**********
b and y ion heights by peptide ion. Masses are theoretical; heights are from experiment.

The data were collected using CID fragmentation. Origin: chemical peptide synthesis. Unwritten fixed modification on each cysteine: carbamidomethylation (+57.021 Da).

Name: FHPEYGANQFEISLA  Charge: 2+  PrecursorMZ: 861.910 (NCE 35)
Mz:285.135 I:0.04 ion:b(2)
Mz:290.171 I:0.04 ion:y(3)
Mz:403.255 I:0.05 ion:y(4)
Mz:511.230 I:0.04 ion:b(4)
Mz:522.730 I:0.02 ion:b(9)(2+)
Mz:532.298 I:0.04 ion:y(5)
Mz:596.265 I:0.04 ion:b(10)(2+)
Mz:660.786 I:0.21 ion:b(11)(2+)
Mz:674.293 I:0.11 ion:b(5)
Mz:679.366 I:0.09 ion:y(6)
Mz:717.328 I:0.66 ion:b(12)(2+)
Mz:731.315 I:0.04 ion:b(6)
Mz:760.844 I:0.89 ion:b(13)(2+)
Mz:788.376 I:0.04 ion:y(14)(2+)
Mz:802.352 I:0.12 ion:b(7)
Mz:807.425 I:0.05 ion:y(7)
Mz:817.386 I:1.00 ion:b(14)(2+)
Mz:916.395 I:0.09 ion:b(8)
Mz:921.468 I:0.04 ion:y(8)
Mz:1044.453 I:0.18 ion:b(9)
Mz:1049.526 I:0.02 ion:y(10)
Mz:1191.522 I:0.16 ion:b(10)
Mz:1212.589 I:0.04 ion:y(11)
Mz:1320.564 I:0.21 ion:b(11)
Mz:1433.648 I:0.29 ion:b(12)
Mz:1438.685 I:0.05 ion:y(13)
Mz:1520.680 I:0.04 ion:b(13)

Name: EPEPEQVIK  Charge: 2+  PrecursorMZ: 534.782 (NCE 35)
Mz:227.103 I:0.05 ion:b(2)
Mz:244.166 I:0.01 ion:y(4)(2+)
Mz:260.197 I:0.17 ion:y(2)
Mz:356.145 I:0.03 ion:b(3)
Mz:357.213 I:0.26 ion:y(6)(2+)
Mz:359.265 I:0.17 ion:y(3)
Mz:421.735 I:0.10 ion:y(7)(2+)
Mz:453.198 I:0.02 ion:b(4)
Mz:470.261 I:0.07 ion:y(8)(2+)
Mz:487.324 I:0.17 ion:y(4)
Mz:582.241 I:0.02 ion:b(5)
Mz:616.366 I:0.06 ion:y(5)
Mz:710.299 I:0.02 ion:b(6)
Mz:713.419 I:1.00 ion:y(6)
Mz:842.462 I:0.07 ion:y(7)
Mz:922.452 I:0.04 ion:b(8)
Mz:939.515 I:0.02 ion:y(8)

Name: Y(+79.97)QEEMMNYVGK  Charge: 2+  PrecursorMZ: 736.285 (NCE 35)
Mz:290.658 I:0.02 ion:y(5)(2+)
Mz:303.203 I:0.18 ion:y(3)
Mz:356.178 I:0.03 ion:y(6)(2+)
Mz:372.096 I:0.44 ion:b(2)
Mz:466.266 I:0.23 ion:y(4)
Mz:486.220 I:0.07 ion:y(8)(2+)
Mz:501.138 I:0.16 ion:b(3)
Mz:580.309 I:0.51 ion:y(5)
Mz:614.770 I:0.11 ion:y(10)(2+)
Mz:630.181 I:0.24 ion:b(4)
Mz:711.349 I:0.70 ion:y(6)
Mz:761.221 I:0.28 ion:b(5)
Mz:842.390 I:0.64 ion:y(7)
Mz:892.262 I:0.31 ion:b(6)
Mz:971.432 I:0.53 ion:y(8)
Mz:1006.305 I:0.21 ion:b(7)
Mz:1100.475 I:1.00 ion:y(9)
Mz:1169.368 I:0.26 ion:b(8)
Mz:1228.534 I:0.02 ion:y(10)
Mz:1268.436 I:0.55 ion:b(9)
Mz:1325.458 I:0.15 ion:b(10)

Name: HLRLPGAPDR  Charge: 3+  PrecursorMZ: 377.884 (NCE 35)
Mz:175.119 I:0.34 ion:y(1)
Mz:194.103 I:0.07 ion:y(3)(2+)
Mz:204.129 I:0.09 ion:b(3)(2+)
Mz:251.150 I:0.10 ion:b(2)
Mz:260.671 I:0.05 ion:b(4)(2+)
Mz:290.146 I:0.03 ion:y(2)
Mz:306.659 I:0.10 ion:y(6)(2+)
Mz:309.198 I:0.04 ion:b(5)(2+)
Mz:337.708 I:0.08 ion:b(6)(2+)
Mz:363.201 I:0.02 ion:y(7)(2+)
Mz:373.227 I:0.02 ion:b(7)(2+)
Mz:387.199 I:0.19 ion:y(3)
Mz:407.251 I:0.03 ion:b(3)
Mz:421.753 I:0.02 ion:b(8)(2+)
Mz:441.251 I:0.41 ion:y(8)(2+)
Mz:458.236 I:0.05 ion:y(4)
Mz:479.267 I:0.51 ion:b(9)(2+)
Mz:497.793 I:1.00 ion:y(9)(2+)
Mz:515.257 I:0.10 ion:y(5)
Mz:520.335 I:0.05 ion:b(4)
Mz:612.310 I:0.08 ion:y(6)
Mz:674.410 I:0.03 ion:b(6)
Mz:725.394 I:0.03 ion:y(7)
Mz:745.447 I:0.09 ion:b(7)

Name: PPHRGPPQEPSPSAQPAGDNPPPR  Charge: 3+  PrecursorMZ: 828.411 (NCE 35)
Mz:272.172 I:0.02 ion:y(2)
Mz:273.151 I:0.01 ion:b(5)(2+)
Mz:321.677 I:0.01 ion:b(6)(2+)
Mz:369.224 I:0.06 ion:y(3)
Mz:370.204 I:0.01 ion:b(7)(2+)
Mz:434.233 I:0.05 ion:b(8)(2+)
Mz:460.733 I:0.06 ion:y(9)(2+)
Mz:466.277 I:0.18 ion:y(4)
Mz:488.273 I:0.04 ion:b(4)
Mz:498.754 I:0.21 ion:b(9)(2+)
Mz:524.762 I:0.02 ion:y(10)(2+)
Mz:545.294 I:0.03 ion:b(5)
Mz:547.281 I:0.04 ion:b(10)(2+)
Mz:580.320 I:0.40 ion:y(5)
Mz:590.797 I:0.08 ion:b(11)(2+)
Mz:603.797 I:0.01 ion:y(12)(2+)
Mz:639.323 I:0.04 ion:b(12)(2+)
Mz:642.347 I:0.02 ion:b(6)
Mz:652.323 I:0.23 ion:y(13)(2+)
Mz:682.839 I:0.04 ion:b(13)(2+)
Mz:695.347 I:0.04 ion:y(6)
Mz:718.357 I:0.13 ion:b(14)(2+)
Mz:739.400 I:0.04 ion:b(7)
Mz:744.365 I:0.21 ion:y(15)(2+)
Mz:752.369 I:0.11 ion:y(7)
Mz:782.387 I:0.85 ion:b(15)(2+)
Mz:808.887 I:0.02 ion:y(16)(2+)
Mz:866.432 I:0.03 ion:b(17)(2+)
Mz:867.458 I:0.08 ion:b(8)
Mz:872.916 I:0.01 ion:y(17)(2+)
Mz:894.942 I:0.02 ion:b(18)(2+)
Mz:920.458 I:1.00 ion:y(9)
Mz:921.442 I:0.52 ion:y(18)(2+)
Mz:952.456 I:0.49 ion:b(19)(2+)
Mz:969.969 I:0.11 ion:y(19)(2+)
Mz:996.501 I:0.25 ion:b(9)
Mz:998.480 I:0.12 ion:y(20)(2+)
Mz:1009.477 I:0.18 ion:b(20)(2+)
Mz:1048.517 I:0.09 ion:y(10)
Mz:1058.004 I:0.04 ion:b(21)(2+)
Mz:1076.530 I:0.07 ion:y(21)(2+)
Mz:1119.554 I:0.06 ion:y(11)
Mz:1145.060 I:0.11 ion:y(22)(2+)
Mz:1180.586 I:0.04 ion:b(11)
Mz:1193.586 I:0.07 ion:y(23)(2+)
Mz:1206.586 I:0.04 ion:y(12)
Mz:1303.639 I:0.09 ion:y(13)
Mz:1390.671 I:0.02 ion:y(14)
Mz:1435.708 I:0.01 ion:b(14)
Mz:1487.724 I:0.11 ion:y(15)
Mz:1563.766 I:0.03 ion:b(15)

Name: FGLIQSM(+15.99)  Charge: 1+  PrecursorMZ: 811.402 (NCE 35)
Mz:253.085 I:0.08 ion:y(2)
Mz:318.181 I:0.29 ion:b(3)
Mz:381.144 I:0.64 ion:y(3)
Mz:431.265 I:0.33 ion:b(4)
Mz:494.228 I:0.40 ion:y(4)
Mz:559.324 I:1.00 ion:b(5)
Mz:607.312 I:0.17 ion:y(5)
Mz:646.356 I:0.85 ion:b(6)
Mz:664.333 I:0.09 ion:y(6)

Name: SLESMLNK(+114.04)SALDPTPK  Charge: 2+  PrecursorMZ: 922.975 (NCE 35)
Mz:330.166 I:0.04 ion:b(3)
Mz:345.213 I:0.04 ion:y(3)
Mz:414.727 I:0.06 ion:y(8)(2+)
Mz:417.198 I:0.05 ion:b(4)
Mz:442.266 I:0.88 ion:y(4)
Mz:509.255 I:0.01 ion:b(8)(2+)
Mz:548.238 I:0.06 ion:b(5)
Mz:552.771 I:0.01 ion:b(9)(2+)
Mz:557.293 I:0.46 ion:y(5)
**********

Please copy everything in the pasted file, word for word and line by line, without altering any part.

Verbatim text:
b and y ion heights by peptide ion. Masses are theoretical; heights are from experiment.

The data were collected using CID fragmentation. Origin: chemical peptide synthesis. Unwritten fixed modification on each cysteine: carbamidomethylation (+57.021 Da).

Name: FHPEYGANQFEISLA  Charge: 2+  PrecursorMZ: 861.910 (NCE 35)
Mz:285.135 I:0.04 ion:b(2)
Mz:290.171 I:0.04 ion:y(3)
Mz:403.255 I:0.05 ion:y(4)
Mz:511.230 I:0.04 ion:b(4)
Mz:522.730 I:0.02 ion:b(9)(2+)
Mz:532.298 I:0.04 ion:y(5)
Mz:596.265 I:0.04 ion:b(10)(2+)
Mz:660.786 I:0.21 ion:b(11)(2+)
Mz:674.293 I:0.11 ion:b(5)
Mz:679.366 I:0.09 ion:y(6)
Mz:717.328 I:0.66 ion:b(12)(2+)
Mz:731.315 I:0.04 ion:b(6)
Mz:760.844 I:0.89 ion:b(13)(2+)
Mz:788.376 I:0.04 ion:y(14)(2+)
Mz:802.352 I:0.12 ion:b(7)
Mz:807.425 I:0.05 ion:y(7)
Mz:817.386 I:1.00 ion:b(14)(2+)
Mz:916.395 I:0.09 ion:b(8)
Mz:921.468 I:0.04 ion:y(8)
Mz:1044.453 I:0.18 ion:b(9)
Mz:1049.526 I:0.02 ion:y(10)
Mz:1191.522 I:0.16 ion:b(10)
Mz:1212.589 I:0.04 ion:y(11)
Mz:1320.564 I:0.21 ion:b(11)
Mz:1433.648 I:0.29 ion:b(12)
Mz:1438.685 I:0.05 ion:y(13)
Mz:1520.680 I:0.04 ion:b(13)

Name: EPEPEQVIK  Charge: 2+  PrecursorMZ: 534.782 (NCE 35)
Mz:227.103 I:0.05 ion:b(2)
Mz:244.166 I:0.01 ion:y(4)(2+)
Mz:260.197 I:0.17 ion:y(2)
Mz:356.145 I:0.03 ion:b(3)
Mz:357.213 I:0.26 ion:y(6)(2+)
Mz:359.265 I:0.17 ion:y(3)
Mz:421.735 I:0.10 ion:y(7)(2+)
Mz:453.198 I:0.02 ion:b(4)
Mz:470.261 I:0.07 ion:y(8)(2+)
Mz:487.324 I:0.17 ion:y(4)
Mz:582.241 I:0.02 ion:b(5)
Mz:616.366 I:0.06 ion:y(5)
Mz:710.299 I:0.02 ion:b(6)
Mz:713.419 I:1.00 ion:y(6)
Mz:842.462 I:0.07 ion:y(7)
Mz:922.452 I:0.04 ion:b(8)
Mz:939.515 I:0.02 ion:y(8)

Name: Y(+79.97)QEEMMNYVGK  Charge: 2+  PrecursorMZ: 736.285 (NCE 35)
Mz:290.658 I:0.02 ion:y(5)(2+)
Mz:303.203 I:0.18 ion:y(3)
Mz:356.178 I:0.03 ion:y(6)(2+)
Mz:372.096 I:0.44 ion:b(2)
Mz:466.266 I:0.23 ion:y(4)
Mz:486.220 I:0.07 ion:y(8)(2+)
Mz:501.138 I:0.16 ion:b(3)
Mz:580.309 I:0.51 ion:y(5)
Mz:614.770 I:0.11 ion:y(10)(2+)
Mz:630.181 I:0.24 ion:b(4)
Mz:711.349 I:0.70 ion:y(6)
Mz:761.221 I:0.28 ion:b(5)
Mz:842.390 I:0.64 ion:y(7)
Mz:892.262 I:0.31 ion:b(6)
Mz:971.432 I:0.53 ion:y(8)
Mz:1006.305 I:0.21 ion:b(7)
Mz:1100.475 I:1.00 ion:y(9)
Mz:1169.368 I:0.26 ion:b(8)
Mz:1228.534 I:0.02 ion:y(10)
Mz:1268.436 I:0.55 ion:b(9)
Mz:1325.458 I:0.15 ion:b(10)

Name: HLRLPGAPDR  Charge: 3+  PrecursorMZ: 377.884 (NCE 35)
Mz:175.119 I:0.34 ion:y(1)
Mz:194.103 I:0.07 ion:y(3)(2+)
Mz:204.129 I:0.09 ion:b(3)(2+)
Mz:251.150 I:0.10 ion:b(2)
Mz:260.671 I:0.05 ion:b(4)(2+)
Mz:290.146 I:0.03 ion:y(2)
Mz:306.659 I:0.10 ion:y(6)(2+)
Mz:309.198 I:0.04 ion:b(5)(2+)
Mz:337.708 I:0.08 ion:b(6)(2+)
Mz:363.201 I:0.02 ion:y(7)(2+)
Mz:373.227 I:0.02 ion:b(7)(2+)
Mz:387.199 I:0.19 ion:y(3)
Mz:407.251 I:0.03 ion:b(3)
Mz:421.753 I:0.02 ion:b(8)(2+)
Mz:441.251 I:0.41 ion:y(8)(2+)
Mz:458.236 I:0.05 ion:y(4)
Mz:479.267 I:0.51 ion:b(9)(2+)
Mz:497.793 I:1.00 ion:y(9)(2+)
Mz:515.257 I:0.10 ion:y(5)
Mz:520.335 I:0.05 ion:b(4)
Mz:612.310 I:0.08 ion:y(6)
Mz:674.410 I:0.03 ion:b(6)
Mz:725.394 I:0.03 ion:y(7)
Mz:745.447 I:0.09 ion:b(7)

Name: PPHRGPPQEPSPSAQPAGDNPPPR  Charge: 3+  PrecursorMZ: 828.411 (NCE 35)
Mz:272.172 I:0.02 ion:y(2)
Mz:273.151 I:0.01 ion:b(5)(2+)
Mz:321.677 I:0.01 ion:b(6)(2+)
Mz:369.224 I:0.06 ion:y(3)
Mz:370.204 I:0.01 ion:b(7)(2+)
Mz:434.233 I:0.05 ion:b(8)(2+)
Mz:460.733 I:0.06 ion:y(9)(2+)
Mz:466.277 I:0.18 ion:y(4)
Mz:488.273 I:0.04 ion:b(4)
Mz:498.754 I:0.21 ion:b(9)(2+)
Mz:524.762 I:0.02 ion:y(10)(2+)
Mz:545.294 I:0.03 ion:b(5)
Mz:547.281 I:0.04 ion:b(10)(2+)
Mz:580.320 I:0.40 ion:y(5)
Mz:590.797 I:0.08 ion:b(11)(2+)
Mz:603.797 I:0.01 ion:y(12)(2+)
Mz:639.323 I:0.04 ion:b(12)(2+)
Mz:642.347 I:0.02 ion:b(6)
Mz:652.323 I:0.23 ion:y(13)(2+)
Mz:682.839 I:0.04 ion:b(13)(2+)
Mz:695.347 I:0.04 ion:y(6)
Mz:718.357 I:0.13 ion:b(14)(2+)
Mz:739.400 I:0.04 ion:b(7)
Mz:744.365 I:0.21 ion:y(15)(2+)
Mz:752.369 I:0.11 ion:y(7)
Mz:782.387 I:0.85 ion:b(15)(2+)
Mz:808.887 I:0.02 ion:y(16)(2+)
Mz:866.432 I:0.03 ion:b(17)(2+)
Mz:867.458 I:0.08 ion:b(8)
Mz:872.916 I:0.01 ion:y(17)(2+)
Mz:894.942 I:0.02 ion:b(18)(2+)
Mz:920.458 I:1.00 ion:y(9)
Mz:921.442 I:0.52 ion:y(18)(2+)
Mz:952.456 I:0.49 ion:b(19)(2+)
Mz:969.969 I:0.11 ion:y(19)(2+)
Mz:996.501 I:0.25 ion:b(9)
Mz:998.480 I:0.12 ion:y(20)(2+)
Mz:1009.477 I:0.18 ion:b(20)(2+)
Mz:1048.517 I:0.09 ion:y(10)
Mz:1058.004 I:0.04 ion:b(21)(2+)
Mz:1076.530 I:0.07 ion:y(21)(2+)
Mz:1119.554 I:0.06 ion:y(11)
Mz:1145.060 I:0.11 ion:y(22)(2+)
Mz:1180.586 I:0.04 ion:b(11)
Mz:1193.586 I:0.07 ion:y(23)(2+)
Mz:1206.586 I:0.04 ion:y(12)
Mz:1303.639 I:0.09 ion:y(13)
Mz:1390.671 I:0.02 ion:y(14)
Mz:1435.708 I:0.01 ion:b(14)
Mz:1487.724 I:0.11 ion:y(15)
Mz:1563.766 I:0.03 ion:b(15)

Name: FGLIQSM(+15.99)  Charge: 1+  PrecursorMZ: 811.402 (NCE 35)
Mz:253.085 I:0.08 ion:y(2)
Mz:318.181 I:0.29 ion:b(3)
Mz:381.144 I:0.64 ion:y(3)
Mz:431.265 I:0.33 ion:b(4)
Mz:494.228 I:0.40 ion:y(4)
Mz:559.324 I:1.00 ion:b(5)
Mz:607.312 I:0.17 ion:y(5)
Mz:646.356 I:0.85 ion:b(6)
Mz:664.333 I:0.09 ion:y(6)

Name: SLESMLNK(+114.04)SALDPTPK  Charge: 2+  PrecursorMZ: 922.975 (NCE 35)
Mz:330.166 I:0.04 ion:b(3)
Mz:345.213 I:0.04 ion:y(3)
Mz:414.727 I:0.06 ion:y(8)(2+)
Mz:417.198 I:0.05 ion:b(4)
Mz:442.266 I:0.88 ion:y(4)
Mz:509.255 I:0.01 ion:b(8)(2+)
Mz:548.238 I:0.06 ion:b(5)
Mz:552.771 I:0.01 ion:b(9)(2+)
Mz:557.293 I:0.46 ion:y(5)